The USB Killer exploits a vulnerability manufacturers haven’t bothered fixing.
Whatever you do, don’t mistake this USB stick for the one holding your Powerpoint.
When plugged into any device, The USB Killer, released earlier this summer, rapidly draws power from the hardware, then returns that power in an overloading burst. According to the makers, this “instantly and permanently disables unprotected hardware.” Potential targets include not just PCs, but TVs, copy machines—anything with a USB port.
The device, marketed as a testing tool for administrators looking to protect their systems, sells for 49.95 Euros, or around $56 dollars. Demand has apparently been high, with the manufacturers reporting backorders.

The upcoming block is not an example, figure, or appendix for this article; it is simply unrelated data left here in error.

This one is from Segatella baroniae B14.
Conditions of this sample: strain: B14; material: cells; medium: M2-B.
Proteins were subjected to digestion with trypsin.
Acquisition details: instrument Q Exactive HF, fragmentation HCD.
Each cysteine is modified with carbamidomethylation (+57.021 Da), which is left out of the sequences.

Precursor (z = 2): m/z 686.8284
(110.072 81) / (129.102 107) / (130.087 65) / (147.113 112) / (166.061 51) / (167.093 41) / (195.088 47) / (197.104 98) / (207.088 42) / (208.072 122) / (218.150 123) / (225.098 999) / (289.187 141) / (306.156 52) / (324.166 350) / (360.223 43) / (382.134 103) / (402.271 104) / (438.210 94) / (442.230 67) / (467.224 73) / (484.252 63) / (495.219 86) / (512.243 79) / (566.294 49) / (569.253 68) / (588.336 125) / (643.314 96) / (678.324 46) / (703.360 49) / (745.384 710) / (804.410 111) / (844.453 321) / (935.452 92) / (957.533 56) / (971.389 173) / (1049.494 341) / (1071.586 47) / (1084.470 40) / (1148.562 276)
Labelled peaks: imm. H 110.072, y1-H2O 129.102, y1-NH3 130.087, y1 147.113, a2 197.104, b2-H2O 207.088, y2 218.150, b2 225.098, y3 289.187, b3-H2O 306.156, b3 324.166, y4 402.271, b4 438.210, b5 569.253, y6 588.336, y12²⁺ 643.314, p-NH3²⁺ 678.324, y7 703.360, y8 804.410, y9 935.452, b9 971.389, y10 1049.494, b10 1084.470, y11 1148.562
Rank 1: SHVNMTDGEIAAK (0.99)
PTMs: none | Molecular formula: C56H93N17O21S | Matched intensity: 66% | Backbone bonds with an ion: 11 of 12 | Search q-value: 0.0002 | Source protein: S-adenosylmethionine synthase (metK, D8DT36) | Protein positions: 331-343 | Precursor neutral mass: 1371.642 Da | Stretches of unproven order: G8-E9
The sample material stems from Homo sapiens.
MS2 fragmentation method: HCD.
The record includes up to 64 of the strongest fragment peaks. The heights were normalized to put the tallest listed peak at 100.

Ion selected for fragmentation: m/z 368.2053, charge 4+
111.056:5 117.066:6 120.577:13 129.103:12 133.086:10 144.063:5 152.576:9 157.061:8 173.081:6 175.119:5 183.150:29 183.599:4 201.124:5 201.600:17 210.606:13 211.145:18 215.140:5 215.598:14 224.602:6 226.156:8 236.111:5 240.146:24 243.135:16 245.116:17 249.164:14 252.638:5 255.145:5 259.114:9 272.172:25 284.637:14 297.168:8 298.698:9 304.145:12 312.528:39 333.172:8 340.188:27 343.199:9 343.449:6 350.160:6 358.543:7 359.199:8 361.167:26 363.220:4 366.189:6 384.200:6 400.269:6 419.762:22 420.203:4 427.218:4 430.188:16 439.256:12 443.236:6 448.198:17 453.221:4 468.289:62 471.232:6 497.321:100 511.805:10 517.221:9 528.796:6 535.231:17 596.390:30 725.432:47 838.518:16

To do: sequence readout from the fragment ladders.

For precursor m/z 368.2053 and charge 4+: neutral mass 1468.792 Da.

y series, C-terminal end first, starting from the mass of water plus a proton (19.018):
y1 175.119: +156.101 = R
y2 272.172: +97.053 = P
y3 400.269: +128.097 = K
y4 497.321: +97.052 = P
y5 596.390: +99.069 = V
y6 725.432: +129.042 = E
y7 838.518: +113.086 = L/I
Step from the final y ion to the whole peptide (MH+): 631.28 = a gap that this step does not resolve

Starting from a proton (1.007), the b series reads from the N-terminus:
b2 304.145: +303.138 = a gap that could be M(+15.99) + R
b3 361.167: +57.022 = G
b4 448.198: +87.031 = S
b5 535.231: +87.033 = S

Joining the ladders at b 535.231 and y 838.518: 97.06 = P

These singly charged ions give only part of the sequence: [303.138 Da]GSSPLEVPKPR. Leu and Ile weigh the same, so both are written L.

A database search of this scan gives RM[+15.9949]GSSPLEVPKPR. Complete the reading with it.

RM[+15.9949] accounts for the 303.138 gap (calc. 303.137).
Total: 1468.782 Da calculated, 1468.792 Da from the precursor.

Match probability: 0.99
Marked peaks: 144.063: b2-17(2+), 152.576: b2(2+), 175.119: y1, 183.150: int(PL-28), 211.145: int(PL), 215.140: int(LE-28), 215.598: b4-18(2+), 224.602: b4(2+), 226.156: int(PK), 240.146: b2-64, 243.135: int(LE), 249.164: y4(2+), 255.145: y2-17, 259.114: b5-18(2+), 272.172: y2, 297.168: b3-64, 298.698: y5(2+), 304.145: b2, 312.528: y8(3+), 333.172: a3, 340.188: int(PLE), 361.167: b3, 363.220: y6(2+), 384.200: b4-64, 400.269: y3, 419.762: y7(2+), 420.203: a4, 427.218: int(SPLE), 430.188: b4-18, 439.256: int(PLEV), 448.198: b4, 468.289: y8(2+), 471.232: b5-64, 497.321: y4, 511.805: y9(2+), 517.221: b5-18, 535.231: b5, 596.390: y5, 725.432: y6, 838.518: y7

Despite the obvious nefarious potential for the tool, its public release at least appears well-intentioned. The USB Killer was developed by a security hardware team based in Hong Kong, who first publicized the vulnerability it targets over a year ago, and developed an early prototype.
But the team was deeply frustrated to see manufacturers take little action on closing the vulnerability. According to the team, Apple is to date the only manufacturer that protects their devices against this so-called USB surge attack.